Pioneer Valley

From Academic Kids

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The southern portion of the Pioneer Valley looking south down the Connecticut River. The University of Massachusetts Amherst can be seen in the distance.

The Pioneer Valley is the demographic designation for the part geographical region known as the Connecticut River Valley located in Western Massachusetts.



The Pioneer Valley covers approximately the second lowest quarter of the Connecticut River Valley, a river valley formed by tectonic plate subduction millions of years ago and filled in by Lake Hitchcock and the Connecticut River over thousands of year ago.

Today the most geographically interesting parts of the valley are the basalt flows, South Hadley dinosaur tracks, the layers of rock deposit laid down by the river, and the Lake Hitchcock varves and deltas.


The Valley and the neighboring Hill Towns consist of three counties in the Connecticut River valley of Western Massachusetts:

Franklin County

The rural Franklin County, a land full of orchards, fields, barns, farmhouses, churches, and small shops in the one common, now vanishing stereotypical New England lifestyle.

Hampshire County

Hampshire County is a fairly affluent area with a large amount of small town spirit, and several colleges.

Of major importance is education: the county is home to five colleges and universities, including some of the nation's finest.

Hampden County

The mostly urban Hampden County is dominated by the river city metropolis of Springfield-West Springfield-Holyoke-Chicopee.

Other towns include Longmeadow, East Longmeadow, Southwick, Westfield, and Ludlow.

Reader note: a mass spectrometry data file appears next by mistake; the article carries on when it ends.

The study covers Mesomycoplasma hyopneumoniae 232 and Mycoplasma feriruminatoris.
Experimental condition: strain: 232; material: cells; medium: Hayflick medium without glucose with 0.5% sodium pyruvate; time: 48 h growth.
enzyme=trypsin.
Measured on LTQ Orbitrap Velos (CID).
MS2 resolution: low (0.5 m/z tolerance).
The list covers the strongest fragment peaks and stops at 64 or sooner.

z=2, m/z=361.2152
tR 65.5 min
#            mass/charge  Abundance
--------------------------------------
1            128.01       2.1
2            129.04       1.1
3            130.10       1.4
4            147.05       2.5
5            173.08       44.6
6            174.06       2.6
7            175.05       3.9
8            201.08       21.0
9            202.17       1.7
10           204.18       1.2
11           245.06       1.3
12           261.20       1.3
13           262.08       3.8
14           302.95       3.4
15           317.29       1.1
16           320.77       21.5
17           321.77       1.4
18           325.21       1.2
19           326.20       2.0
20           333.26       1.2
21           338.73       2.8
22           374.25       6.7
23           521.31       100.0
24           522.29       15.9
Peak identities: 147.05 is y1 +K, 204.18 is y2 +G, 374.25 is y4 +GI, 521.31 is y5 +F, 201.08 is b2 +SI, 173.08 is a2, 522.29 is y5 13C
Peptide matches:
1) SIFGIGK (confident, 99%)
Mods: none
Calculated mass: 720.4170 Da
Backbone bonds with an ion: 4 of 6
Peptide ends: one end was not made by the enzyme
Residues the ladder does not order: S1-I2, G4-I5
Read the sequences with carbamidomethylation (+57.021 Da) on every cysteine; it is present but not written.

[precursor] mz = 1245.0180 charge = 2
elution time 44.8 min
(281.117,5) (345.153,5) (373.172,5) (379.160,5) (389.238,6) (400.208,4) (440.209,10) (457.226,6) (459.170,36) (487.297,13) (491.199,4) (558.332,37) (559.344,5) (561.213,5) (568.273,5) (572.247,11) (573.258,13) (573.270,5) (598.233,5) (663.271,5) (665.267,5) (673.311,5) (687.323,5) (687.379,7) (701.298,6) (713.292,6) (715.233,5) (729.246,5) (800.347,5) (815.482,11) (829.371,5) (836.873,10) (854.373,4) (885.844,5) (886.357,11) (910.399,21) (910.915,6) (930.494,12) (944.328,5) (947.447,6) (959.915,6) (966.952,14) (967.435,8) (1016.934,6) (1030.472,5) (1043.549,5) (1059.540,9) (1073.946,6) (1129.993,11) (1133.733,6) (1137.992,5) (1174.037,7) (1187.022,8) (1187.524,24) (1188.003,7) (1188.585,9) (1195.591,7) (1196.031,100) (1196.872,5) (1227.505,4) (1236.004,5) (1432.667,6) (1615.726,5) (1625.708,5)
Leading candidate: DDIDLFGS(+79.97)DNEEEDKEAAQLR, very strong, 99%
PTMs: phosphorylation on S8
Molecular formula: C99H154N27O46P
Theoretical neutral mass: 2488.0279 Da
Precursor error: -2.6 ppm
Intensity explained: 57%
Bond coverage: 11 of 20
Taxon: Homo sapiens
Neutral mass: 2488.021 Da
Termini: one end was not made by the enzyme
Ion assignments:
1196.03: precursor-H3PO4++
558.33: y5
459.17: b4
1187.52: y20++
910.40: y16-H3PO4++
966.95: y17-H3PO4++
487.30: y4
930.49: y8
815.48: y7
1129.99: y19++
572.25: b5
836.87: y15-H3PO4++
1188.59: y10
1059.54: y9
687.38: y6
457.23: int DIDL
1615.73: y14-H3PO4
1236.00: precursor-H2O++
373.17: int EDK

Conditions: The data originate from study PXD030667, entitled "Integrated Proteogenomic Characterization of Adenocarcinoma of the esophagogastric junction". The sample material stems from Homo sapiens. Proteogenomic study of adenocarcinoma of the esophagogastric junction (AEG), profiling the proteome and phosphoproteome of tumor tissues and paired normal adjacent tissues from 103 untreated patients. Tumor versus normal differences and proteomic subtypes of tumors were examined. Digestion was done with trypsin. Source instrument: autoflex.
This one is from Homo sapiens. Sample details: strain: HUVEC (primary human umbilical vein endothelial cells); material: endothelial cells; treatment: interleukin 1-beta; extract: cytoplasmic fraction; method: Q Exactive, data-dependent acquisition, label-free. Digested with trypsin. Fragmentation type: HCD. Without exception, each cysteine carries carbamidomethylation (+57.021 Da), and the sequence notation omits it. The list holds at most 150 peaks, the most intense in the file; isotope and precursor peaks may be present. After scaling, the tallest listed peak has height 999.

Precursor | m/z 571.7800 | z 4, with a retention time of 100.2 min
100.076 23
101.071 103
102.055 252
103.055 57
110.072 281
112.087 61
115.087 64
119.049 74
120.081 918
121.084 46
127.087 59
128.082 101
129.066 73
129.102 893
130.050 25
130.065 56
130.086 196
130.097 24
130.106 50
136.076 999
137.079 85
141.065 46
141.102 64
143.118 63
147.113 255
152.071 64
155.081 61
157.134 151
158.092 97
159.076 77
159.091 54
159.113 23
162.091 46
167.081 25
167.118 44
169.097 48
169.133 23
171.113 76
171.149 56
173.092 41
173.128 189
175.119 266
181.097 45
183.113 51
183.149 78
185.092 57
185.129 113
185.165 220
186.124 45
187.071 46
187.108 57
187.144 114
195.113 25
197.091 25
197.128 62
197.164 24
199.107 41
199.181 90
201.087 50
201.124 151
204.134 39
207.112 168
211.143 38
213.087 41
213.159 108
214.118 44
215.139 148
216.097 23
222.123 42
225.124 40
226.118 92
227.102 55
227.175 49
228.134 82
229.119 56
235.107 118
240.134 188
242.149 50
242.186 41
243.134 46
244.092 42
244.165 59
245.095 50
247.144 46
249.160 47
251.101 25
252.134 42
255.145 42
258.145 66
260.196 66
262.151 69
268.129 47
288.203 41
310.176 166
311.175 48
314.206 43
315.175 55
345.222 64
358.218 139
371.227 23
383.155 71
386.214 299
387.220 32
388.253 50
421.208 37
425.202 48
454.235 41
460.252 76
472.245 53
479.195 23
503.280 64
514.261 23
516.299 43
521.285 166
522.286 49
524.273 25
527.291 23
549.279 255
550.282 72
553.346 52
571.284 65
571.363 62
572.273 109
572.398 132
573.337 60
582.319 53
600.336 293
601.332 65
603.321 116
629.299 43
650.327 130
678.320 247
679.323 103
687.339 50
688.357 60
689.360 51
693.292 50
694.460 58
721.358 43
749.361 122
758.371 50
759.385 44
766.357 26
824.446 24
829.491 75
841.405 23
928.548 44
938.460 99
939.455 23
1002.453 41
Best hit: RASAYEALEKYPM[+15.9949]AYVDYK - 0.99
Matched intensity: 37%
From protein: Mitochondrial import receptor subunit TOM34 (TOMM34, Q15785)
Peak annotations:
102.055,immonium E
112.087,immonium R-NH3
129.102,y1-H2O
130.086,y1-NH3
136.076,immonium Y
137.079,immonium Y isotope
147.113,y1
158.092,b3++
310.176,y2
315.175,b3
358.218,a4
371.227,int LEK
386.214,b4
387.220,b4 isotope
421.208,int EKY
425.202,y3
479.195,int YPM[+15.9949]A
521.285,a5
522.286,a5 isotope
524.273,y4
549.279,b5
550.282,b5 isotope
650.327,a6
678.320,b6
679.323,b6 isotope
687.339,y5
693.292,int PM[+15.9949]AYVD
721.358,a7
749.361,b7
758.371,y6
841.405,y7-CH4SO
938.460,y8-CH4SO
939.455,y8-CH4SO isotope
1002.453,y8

Cities and towns in the Pioneer Valley include:


Although predominately white, the region is rapidly growing in diversity, particularly in its Latino population. The racial diversity varies greatly throughout the region as you move from urban areas to rural ones.


The Pioneer Valley is sometimes known to its inhabitants as "the Happy Valley", but more often this is used as a gimmick for tourists, and the residents refer to it as simply "the Valley". It is the "valley full o' Pioneer" in "the sleepy west of the woody east" of which the Pixies sang in the song "UMass."


One of the notable thing about the Valley is its resident's love of reading. Housing an independent bookstore in almost every town, several small publishers, and countless local authors, the valley could well be counted as a readers gem. Amherst has at least four bookstores, and Northampton at least three, with almost every independent bookstore covering two floors.


Valley residents also have a love of arts, both visual and performing, as demonstrated by numerous art galleries, countless theaters and performances, the residencies of both Dr. Seuss and Eric Carle in the valley, the visual Dr. Seuss Memorial in Springfield, and the Eric Carle Museum of picture book art.


The Pioneer Valley is home to a number of locally owned gaming stores, including one in Greenfield, one in Sunderland, two in Northampton, and one in Springfield, each with slightly different specializations. There are active gaming and science fiction clubs at most of the colleges in the area, many of which welcome non-students. These college clubs also hold several annual gaming conventions, the most notable of which are OurCon at UMass and ConBust at Smith College.